Want to read Slashdot from your mobile device? Point it at m.slashdot.org and keep reading!


Forgot your password?

Comment: 42 years old here.. (Score 4, Interesting) 376

by Fished (#48490987) Attached to: Ask Slashdot: IT Career Path After 35?

And still technical. 100% technical. There have been a few cases where I felt like I was denied a job because I was too old ... "not a good fit with company culture" and that sort of thing... but as others have said, those companies just disqualified themselves.

The reality is that I'm a better programmer now than when I was 25. I havre a much better understanding of "craftsmanship" -- things like testing, documentation, making sure my code is not "brittle" -- even though my ability to devour new technologies has slacked a bit.

Comment: Philosophy Major here (Score 1) 392

by Fished (#47921533) Attached to: Ask Slashdot: Any Place For Liberal Arts Degrees In Tech?

I was a philosophy major as an undergrad, have a Masters in Theological Studies, and a PhD in New Testament, and pastored a couple of churches along the way (part time.)

I've been working in IT continuously since the mid 90's (part-time when I was working on the PhD), and am presently employed by a Major Telecommunications Company as a senior architect. I make very good money, and when I left another Major Telecom Company in March, after 15 years, I had 15 inquiries just by posting to Facebook. The other day, I had a recruiter from Amazon practically beg me to come interview (they lost out in March due to being too slow to arrange an on-site interview.)

The degree doesn't matter. The skills matter. If anything, my broad background sets me apart from the pack. But only because I've got the skills.

Comment: Whatever (Score 2) 359

I was an Emacs dude for a long time and still use it. Then I tried RubyMine, and eventually upgraded to IDEA. The IDE features are sometimes handy. I also use vi very regularly for quick edits of small scripts.

I would no more stick to one editor than I would stick to one programming language. Right tool for the job is the key.

Comment: A distinction without a difference (Score 2, Insightful) 570

by Fished (#44610173) Attached to: The Steady Decline of Unix

The distinction betwen "Linux" and "UNIX" is virtually meaningless. All of the traditional proprietary unixen are massively customized from the original System V/System 7 sources over the past thirty years -- such that it's hard to say that they have a common core even. The only real difference is a marketing difference.

So, say it with me!


Comment: Missing the point... (Score 5, Interesting) 419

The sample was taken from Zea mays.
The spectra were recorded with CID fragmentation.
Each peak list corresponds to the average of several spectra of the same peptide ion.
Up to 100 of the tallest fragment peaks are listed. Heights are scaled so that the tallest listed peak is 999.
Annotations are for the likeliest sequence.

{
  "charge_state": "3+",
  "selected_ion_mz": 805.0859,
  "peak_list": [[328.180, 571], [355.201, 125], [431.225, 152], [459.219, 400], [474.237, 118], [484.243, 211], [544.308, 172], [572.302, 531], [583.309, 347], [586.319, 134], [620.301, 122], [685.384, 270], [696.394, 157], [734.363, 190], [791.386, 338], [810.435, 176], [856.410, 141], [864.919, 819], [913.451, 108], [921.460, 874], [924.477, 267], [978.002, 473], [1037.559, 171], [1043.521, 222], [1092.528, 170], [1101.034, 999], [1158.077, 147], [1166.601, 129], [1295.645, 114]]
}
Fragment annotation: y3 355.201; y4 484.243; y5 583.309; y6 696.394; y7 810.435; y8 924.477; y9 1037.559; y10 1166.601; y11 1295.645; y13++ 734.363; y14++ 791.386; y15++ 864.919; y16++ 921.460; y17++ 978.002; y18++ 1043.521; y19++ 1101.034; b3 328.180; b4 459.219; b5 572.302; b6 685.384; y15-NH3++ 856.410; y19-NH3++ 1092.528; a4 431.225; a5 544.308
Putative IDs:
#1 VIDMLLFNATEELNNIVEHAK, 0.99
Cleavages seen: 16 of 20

The point is not what the NSA has done with the information. The point is what they could do. Having "legally" (I use the term advisedly) obtained all this information on every American, they could now use it for any nefarious purpose. Having done so in secret, they hardly seem trustworthy.

I'm old enough to remember the days when we posted garbage at the end of messages for the "NSA line eater." Time to do that again.

Comment: Re: Dictator hating free speech, news at 11. (Score 5, Informative) 418

by Fished (#43894631) Attached to: Turkish PM: "To Me, Social Media Is the Worst Menace To Society."

Dude, I could drive a bus through the factual errors in your post. By the fifth century, the Roman Empire had no trace of democracy, it was a brutal dictatorship. Nor did kings have any real restraint in medieval Europe. Not did Islam have its origins in the late Roman Empire - Byzantine, MAYBE, but by the seventh century their control if Arabia was sketchy at best. Nor was Byzantium remotely democratic.

That dog won't hunt, and it's amazing to me that people are actually agreeing with you!

Sources: phd in New Testament and early Christianity, university of Virginia.

Comment: Re:Double Standard (Score 1) 443

by Fished (#42724487) Attached to: Prosecution of Swartz Typical for the "Sick Culture" Pervading the DOJ

The other catch is that the public defender will be payed less -- usually dramatically less -- to defend you than the prosecutor is paid to persecute you. In Virginia, the state pays public defenders $120 to represent you for a class 1 misdemeanor, which carry up to five years of jail time.

At the standard legal rate around here, that means you get half an hour of representation, if you're lucky.

Thus spake the master programmer: "Time for you to leave." -- Geoffrey James, "The Tao of Programming"